Stimulation of glucose-6-phosphatase gene expression by glucose and fructose-2,6-bisphosphate

Doriane Argaud, Tara L. Kirby, Christopher B. Newgard, Alex J. Lange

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93 Scopus citations


Glucose-6-phosphatase, a key enzyme in the homeostatic regulation of blood glucose concentration, catalyzes the terminal step in gluconeogenesis and glycogenolysis. Glucose, the product of the glucose-6-phosphatase reaction, dramatically increases the level of glucose-6-phosphatase mRNA transcripts in primary hepatocytes (20-fold), and the maximum response is obtained at a glucose concentration as low as 11 mM. Glucose specifically increases glucose-6-phosphatase mRNA and L-type pyruvate kinase mRNA. In the rat hepatoma-derived cell line, Fao, glucose increases the glucose-6- phosphatase mRNA only modestly (3-fold). In the presence of high glucose concentrations, overexpression of glucokinase in Fao cells via recombinant adenovirus vectors increases lactate production to the level found in primary hepatocytes and increases glucose-6-phosphatase gene expression by 21-fold. Similar overexpression of hexokinase I in Fao cells with high levels of glucose does not increase lactate production nor does it change the response of glucose-6-phosphatase mRNA to glucose. Glucokinase overexpression in Fao cells blunts the previously reported inhibitory effect of insulin on glucose- 6-phosphatase gene expression in these cells. Raising the cellular concentration of fructose-2,6-bisphosphate, a potent effector of the direction of carbon flux through the gluconeogenic and glycolytic pathways, also stimulated glucose-6-phosphatase gene expression in Fao cells. Increasing the fructose-2,6-bisphosphate concentration over a 15-fold range (12 ± 1 to 187 ± 17 pmol/plate) via an adenoviral vector overexpression system, led to a 6-fold increase (0.32 ± 0.03 to 2.2 ± 0.33 arbitrary units of mRNA) in glucose-6-phosphatase gene expression with a concomitant increase in glycolysis and a decrease in gluconeogenesis. Also, the effects of fructose-2,6-bisphosphate concentrations on fructose-1,6-bisphosphatase gene expression were stimulatory, leading to a 5-6-fold increase in mRNA level over a 15-fold range in fructose-2,6-bisphosphate level. Liver pyruvate kinase and phosphoenolpyruvate carboxykinase mRNA were unchanged by the manipulation of fructose-2,6-bisphosphate level.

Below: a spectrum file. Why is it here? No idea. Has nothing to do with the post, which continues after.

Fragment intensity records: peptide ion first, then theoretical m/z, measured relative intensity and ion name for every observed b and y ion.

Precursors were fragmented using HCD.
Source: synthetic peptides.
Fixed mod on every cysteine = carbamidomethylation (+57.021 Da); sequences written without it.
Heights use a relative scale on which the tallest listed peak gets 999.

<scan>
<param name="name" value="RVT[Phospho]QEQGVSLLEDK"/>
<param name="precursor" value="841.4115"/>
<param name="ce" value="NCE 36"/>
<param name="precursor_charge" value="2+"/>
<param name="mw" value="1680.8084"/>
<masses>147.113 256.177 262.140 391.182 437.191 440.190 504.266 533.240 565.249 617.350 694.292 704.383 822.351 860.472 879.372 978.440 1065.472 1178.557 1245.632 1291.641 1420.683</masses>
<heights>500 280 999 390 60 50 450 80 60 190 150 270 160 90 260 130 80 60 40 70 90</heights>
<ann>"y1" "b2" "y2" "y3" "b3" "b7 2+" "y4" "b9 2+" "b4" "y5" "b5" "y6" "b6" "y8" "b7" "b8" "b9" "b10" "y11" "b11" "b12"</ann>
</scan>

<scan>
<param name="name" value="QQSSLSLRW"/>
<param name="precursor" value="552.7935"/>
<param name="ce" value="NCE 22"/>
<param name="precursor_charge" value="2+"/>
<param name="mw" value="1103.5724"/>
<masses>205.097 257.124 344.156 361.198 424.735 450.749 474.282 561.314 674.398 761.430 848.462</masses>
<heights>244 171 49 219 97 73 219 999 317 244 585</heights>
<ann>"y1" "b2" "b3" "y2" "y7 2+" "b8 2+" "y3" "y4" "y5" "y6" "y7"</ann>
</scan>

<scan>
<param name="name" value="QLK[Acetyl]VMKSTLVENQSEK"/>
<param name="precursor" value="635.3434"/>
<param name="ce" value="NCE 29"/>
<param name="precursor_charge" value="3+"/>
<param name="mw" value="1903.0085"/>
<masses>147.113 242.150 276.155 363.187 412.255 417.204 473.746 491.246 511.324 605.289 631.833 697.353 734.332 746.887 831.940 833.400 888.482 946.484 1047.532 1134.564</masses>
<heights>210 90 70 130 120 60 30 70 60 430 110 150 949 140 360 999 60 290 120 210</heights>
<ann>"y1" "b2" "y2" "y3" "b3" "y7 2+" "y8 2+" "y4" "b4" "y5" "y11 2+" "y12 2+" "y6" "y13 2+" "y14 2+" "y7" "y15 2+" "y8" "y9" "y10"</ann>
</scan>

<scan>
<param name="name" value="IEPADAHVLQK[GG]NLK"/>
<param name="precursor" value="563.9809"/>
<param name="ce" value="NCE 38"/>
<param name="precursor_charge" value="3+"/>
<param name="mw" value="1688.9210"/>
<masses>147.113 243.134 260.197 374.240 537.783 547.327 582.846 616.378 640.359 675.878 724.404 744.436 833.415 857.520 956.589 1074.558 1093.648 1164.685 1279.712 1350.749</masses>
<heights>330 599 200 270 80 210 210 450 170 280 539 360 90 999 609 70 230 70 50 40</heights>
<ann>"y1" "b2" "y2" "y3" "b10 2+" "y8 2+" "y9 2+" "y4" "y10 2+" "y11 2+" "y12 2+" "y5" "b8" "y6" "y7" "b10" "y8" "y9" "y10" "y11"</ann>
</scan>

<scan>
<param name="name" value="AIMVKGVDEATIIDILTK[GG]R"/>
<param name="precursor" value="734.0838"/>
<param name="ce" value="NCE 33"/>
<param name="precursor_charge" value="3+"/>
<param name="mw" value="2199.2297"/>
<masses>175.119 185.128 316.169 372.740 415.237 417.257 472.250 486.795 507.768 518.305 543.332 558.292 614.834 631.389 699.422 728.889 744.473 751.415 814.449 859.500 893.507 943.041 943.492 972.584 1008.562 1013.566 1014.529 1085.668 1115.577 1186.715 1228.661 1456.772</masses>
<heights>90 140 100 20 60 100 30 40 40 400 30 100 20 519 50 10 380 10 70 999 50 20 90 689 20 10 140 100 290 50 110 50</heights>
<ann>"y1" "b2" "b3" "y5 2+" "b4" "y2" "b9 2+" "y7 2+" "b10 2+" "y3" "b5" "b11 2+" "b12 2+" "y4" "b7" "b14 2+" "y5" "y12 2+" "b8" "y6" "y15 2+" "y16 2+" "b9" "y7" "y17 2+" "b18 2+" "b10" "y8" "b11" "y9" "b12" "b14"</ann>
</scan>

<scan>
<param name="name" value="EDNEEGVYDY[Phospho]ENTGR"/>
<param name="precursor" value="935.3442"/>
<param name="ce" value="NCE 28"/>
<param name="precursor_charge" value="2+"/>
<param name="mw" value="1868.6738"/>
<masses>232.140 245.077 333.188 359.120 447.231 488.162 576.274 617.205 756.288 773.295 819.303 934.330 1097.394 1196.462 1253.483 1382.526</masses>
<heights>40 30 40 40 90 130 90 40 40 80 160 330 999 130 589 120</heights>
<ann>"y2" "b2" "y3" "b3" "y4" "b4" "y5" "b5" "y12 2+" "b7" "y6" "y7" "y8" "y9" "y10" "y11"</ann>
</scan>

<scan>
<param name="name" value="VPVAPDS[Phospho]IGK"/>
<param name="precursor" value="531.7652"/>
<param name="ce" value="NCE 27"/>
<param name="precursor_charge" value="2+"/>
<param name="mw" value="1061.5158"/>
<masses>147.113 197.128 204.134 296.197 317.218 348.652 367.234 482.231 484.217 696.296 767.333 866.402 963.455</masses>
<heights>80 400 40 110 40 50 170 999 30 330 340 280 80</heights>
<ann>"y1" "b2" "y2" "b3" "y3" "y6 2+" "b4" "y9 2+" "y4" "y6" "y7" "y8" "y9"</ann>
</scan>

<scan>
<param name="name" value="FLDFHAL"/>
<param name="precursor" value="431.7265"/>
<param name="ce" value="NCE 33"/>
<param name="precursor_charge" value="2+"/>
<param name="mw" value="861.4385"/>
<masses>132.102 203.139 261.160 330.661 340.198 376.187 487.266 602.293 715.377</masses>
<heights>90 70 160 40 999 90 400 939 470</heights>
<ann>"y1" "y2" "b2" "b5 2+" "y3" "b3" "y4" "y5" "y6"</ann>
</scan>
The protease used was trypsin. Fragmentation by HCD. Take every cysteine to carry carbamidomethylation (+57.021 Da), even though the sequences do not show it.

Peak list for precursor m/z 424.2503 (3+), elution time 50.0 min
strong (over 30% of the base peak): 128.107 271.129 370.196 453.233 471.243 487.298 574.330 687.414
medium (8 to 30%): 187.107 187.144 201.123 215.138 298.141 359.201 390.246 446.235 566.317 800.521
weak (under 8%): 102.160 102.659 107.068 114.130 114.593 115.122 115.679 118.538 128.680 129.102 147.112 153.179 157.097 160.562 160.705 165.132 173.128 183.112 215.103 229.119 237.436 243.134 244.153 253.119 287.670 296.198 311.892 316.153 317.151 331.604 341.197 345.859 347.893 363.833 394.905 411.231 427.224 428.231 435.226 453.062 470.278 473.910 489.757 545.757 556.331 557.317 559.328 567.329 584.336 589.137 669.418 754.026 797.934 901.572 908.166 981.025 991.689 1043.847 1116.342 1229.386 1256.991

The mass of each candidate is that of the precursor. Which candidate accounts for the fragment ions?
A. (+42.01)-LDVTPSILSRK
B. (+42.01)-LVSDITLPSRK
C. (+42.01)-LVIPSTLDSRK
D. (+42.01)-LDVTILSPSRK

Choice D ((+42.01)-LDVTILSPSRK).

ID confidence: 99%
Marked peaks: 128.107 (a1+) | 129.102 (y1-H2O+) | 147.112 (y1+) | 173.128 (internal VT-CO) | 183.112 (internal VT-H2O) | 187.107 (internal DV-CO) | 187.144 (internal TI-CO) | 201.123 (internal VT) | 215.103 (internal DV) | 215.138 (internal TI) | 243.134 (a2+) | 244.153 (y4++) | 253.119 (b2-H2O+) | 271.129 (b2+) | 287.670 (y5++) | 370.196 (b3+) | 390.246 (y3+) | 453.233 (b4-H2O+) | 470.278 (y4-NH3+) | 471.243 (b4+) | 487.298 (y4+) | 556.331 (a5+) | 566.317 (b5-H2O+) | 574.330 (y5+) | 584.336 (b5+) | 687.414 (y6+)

Original languageEnglish (US)
Pages (from-to)12854-12861
Number of pages8
JournalJournal of Biological Chemistry
Issue number19
StatePublished - May 9 1997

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Copyright 2007 Elsevier B.V., All rights reserved.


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